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Newsletter: Opinion: San Bernardino and America’s infatuation with guns

San Bernardino shooting

Investigators search the assailants’ SUV in San Bernardino on Thursday morning.

(KTLA)

Good morning. I'm Paul Thornton, The Times' letters editor, and it is Saturday, Dec. 5, 2015. Here's a look back at the week in Opinion.

Remember the mass shooting? No, not the one in San Bernardino on Wednesday — America's worst since 2012, and that's saying something — but the killing of three people at a Planned Parenthood clinic in Colorado Springs, Colo., the day after Thanksgiving?

The slaughter of Americans by gun-wielding individuals — some clearly insane, some acting on a long-held grudge, others radicalized by religion or possibly even politics, and all of them armed with weapons of war — has become so distressingly common that it's impossible to refer to a recent shooting without giving more specific details to narrow the list of incidents. The massacre in San Bernardino this week (14 people dead) and the Colorado Springs shooting (three dead) are the most recent examples in the public consciousness, but just as surely as Charleston, S.C., (nine killed) came after Newtown, Conn., (26 dead, mostly young children, in a shooting at a school), there will be another tragedy.

The Times' editorial board, writing the day of the San Bernardino shooting, says the American infatuation with guns borders on a societal suicidal impulse:

It will be days, most likely, before sufficient details and context are known to understand the atrocious act of violence that occurred Wednesday at the Inland Regional Center in San Bernardino. But it is not too soon to say that the common element in the vast majority of these mass killings — and in the daily parade of violence across the country — is the easy access to firearms. From 1998 to 2013, an average of 11,500 homicides each year were committed with guns in the U.S., according to data compiled by GunPolicy.org. For the last few years, there have been more guns than people in the United States, by several counts.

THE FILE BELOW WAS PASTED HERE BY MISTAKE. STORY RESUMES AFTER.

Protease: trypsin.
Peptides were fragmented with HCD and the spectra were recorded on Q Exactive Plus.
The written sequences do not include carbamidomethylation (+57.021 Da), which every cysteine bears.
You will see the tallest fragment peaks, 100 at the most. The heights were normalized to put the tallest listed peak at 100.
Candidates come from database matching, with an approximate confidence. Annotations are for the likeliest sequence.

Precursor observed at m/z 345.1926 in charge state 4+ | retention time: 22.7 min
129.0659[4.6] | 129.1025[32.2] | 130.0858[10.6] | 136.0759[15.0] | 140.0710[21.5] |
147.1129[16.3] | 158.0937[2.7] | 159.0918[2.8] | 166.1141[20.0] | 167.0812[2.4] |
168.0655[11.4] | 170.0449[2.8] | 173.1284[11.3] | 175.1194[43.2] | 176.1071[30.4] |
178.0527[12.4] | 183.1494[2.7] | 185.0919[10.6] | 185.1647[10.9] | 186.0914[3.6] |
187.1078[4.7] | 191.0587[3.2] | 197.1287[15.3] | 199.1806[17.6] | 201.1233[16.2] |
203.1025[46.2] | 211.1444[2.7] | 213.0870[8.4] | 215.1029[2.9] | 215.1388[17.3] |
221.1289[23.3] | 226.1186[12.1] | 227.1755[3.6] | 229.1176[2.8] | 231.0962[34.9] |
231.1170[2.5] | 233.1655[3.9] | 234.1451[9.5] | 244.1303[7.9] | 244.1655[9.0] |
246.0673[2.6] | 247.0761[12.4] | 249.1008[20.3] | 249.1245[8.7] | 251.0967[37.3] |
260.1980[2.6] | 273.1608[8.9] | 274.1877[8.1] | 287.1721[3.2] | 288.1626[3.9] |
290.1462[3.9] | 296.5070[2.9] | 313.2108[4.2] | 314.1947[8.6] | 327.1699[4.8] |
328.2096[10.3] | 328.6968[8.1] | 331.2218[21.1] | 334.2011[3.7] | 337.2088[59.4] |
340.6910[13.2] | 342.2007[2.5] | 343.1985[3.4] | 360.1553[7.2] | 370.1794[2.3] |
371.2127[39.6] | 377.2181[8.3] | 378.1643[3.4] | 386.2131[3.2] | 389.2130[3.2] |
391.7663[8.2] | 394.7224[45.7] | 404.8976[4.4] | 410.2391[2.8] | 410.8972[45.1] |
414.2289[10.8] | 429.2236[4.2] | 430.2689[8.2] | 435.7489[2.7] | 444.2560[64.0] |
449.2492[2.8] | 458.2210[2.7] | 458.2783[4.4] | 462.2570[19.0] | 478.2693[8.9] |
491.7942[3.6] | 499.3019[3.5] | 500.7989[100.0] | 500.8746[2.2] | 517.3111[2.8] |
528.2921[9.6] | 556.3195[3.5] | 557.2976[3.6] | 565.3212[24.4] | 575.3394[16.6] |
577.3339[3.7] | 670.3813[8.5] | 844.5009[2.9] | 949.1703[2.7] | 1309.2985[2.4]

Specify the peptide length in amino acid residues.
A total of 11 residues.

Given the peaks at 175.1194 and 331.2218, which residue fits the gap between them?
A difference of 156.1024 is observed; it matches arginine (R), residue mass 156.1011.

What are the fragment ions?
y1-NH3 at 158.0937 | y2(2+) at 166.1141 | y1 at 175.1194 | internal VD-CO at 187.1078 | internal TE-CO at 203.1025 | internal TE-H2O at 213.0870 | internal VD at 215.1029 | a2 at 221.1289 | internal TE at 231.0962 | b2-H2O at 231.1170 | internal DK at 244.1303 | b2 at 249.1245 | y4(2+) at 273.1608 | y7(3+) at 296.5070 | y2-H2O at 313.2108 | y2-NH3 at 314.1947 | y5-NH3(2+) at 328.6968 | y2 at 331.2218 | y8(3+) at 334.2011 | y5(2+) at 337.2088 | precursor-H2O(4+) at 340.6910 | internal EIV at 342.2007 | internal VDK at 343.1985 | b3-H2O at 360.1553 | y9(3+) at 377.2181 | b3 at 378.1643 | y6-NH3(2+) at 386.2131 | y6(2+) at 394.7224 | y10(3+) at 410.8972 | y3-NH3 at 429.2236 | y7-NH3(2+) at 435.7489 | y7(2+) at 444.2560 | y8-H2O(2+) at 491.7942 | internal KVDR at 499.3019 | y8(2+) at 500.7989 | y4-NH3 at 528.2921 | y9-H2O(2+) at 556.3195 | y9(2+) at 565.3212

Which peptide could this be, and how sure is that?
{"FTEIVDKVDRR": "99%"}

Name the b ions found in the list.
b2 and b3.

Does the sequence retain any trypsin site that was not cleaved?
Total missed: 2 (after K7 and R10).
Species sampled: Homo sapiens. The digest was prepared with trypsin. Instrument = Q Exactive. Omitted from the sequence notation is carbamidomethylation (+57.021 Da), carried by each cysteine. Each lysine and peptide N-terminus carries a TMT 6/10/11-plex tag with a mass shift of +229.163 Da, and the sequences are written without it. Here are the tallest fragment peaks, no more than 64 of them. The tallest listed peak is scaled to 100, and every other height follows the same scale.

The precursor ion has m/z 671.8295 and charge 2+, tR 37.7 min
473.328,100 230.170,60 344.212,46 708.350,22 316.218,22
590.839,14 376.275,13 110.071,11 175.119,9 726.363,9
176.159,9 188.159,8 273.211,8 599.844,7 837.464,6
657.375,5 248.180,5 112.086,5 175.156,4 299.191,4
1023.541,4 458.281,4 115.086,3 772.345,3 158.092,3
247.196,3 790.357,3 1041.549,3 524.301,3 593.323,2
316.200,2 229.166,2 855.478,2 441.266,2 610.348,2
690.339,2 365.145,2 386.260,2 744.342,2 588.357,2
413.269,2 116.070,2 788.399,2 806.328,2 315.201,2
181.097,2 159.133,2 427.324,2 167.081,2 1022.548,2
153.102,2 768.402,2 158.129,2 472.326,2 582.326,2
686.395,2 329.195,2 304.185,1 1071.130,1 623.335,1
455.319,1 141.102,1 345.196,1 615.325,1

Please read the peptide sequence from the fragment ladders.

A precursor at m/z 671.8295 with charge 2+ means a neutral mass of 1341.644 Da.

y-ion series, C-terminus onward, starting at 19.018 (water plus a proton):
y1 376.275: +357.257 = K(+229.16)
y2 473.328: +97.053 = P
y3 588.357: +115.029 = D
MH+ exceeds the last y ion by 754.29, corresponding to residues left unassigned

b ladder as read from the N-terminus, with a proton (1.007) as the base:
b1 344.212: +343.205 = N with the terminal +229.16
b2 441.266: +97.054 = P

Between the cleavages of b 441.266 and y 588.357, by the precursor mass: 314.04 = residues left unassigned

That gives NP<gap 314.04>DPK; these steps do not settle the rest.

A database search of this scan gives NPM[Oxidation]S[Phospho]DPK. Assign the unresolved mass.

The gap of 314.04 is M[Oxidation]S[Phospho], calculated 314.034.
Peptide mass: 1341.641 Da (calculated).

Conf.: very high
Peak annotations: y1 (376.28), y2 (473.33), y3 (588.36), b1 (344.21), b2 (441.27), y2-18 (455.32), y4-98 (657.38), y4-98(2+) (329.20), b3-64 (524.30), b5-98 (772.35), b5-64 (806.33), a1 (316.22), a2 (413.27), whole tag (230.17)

When these mass murders occur, the instinct is to take a deep dive into the details to learn as much as is possible about who did what and why. That's important to the investigation of the specific incident, obviously, but it misses the bigger picture, which is that such attacks have become so routine they have almost lost their ability to shock. Phrases such as “active shooter” and “shelter in place” are now part of our lexicon. The Department of Homeland Security has posted a webinar for schools and churches on how to respond to shooters.

Enough. This nation's infatuation with guns — inflamed by the ludicrous stances of the NRA, and abetted by Congress' fear of that powerful but irresponsible group — is suicidal. There are too many guns, too easily obtained. Often they are in the hands of those who should not have them at all, such as the mentally ill.